Home › Forums › My Carvings! › Laszlo’s introduction and carved cradle
Tagged: chip carving, cradle
- This topic has 6 replies, 4 voices, and was last updated 2 years, 9 months ago by Norbert Riedi.
May 1, 2020 at 1:12 pm #100012243
(From László Dr. Kálcza , posted by Marty)
I was born in Transilvania, Covasna city, now is part of Roumania, but
most of the population is native Hungarian speakers. It was once part of Hungarian Kingdom, till the Trianon Treaty.
I left home town and country, now I live in Hungary, in Pusztavacs Pest county. This village is the geographical center of the country, has 1500 inhabitants, I am the family doctor of the community.
I think I know you have Dutch and Czech descents (I read it in one of your emails). Hungary is almost neighboring the Czech Republic.
Cradle is made from walnutMay 1, 2020 at 5:58 pm #100012282Kevin WeaverParticipant
very nice work on the cradle Laszlo! I take it as the cradle is made from walnut, you use chisels and gouges for the chip carving. You must have been carving for many years to develop such craftsmanship.
I look forward to you sharing more of your work.
Kevin.August 13, 2020 at 6:02 pm #100013223
Yes Kevin, you are right. I have been carving since I was five years old. I started with small little carvings like e.g. flower ladder. My grandfather taught me with little steps, I got my first knife from him for my fifth birthday. And yes, I used chisels and gouges and knife as well. I made it from walnut, this is a very hard wood when it has that dark brown colour, when it has a lighter color (sometimes quite white) it is softer. I made it to order. The wood was provided by the client, planted by his great-grandfather in memory of his grandfather’s birth (this used to be a tradition in our country, today it is being applied again). Therefore, he had an emotional attachment to the material. After his father’s death, he found it in the attic of the shed, it was chewed a little by the beetle, already seen in the pictures sometimes.
He thought it was still usable and asked me to examine it and if possible I could make something out of it to remain as a memory. I asked him if there was any major event in the family? Yes, there was an answer, we are expecting a grandchild. Then I had the idea that as much material as I could save would be enough for a cradle. He found my idea great and asked me to make it, so the cradle is made for the unborn granddaughter (he later said that was a girl) of my client. It was used by his granddaughter until she was 9 months old, after which it is kept in the apartment as an ornament. This is how the story of the tree, which spans generations, ended.August 13, 2020 at 6:16 pm #100013224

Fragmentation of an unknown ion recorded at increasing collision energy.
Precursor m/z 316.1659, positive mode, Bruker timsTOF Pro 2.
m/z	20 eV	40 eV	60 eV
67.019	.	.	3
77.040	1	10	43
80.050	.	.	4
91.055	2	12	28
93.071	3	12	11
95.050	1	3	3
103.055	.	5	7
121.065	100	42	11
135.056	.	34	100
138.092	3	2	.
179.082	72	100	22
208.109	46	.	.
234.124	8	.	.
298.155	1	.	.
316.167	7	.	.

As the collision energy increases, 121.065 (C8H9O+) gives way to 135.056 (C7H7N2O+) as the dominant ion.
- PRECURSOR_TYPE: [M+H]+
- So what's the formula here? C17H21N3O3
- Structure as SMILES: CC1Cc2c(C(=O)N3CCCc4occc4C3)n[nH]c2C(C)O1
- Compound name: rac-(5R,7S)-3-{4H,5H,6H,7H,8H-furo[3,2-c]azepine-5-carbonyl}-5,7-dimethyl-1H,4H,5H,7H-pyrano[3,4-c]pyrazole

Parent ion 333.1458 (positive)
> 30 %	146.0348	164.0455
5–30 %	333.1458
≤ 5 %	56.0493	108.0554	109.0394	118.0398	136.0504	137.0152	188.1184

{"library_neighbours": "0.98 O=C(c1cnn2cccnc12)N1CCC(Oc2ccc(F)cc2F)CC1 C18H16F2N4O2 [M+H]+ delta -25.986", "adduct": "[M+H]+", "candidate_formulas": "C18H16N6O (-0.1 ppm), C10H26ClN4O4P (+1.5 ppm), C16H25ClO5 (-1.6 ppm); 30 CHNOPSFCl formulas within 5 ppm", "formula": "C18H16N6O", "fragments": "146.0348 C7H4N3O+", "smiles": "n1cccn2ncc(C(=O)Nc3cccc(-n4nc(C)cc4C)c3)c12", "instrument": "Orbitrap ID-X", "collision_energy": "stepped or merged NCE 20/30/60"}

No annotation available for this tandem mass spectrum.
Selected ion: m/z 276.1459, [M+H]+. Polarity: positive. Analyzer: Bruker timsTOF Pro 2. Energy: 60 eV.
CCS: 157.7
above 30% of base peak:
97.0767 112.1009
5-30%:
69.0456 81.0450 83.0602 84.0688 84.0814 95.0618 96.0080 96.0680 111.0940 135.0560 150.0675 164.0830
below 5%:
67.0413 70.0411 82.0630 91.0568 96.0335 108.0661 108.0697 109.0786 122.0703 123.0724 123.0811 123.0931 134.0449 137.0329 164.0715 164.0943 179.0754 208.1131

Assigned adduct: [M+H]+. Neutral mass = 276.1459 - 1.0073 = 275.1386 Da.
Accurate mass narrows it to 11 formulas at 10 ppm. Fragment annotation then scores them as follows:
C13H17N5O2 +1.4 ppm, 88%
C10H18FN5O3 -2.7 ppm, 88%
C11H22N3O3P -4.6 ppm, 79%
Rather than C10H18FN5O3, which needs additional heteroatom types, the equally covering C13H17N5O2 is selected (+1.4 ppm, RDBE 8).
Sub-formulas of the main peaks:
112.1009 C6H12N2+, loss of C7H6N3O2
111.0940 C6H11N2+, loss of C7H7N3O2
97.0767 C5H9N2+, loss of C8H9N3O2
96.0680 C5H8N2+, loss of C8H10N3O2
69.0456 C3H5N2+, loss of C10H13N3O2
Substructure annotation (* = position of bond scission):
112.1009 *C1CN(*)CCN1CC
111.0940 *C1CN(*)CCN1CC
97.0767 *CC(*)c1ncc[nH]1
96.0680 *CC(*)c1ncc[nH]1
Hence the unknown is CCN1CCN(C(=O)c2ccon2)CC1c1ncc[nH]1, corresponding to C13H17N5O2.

From the bottom to the top, the pattern is built as a tree of life. Below, the three hills represent the homeland, one of the symbols of Hungarian statehood. Falling leaves represent ancestors who have already died. The fully opened flowers leaning to the side represent the living grandparents.
The tulip on the right with the bud represents the mother who already has a child. On the left, the upward-curving leafy branch is a symbol of a young and healthy father. In the middle of the pattern is the simbol of the born girl who owns the cradle. A sunflower with lots of petals and seeds, which means we wish her health and wealth. The two little leaves on the side symbolize her future family.August 13, 2020 at 6:21 pm #100013225
The sun and the moon are ancient Hungarian symbols. In the middle, the cross symbolizes Christianity, its shape refers to the Catholic religion. The vine leaves symbolize the craft and livelihood of the ancestors, they were vine-growers.September 1, 2020 at 8:28 pm #100013358Marty LeenhoutsKeymaster
Laszlo, I am very glad you made this post for everyone to see.
I’ve always known you are a talented wood carver. Now others will see as well.
You will always be my favorite Hungarian carver!!
And yes…my relatives are in Czech Rep and Holland 🙂
MartySeptember 2, 2020 at 10:03 am #100013374Norbert RiediParticipant
Very well done and thanks for showing! I also like your explanations on the symbols carved and how you use them to give things a deeper layer. Great work! All around.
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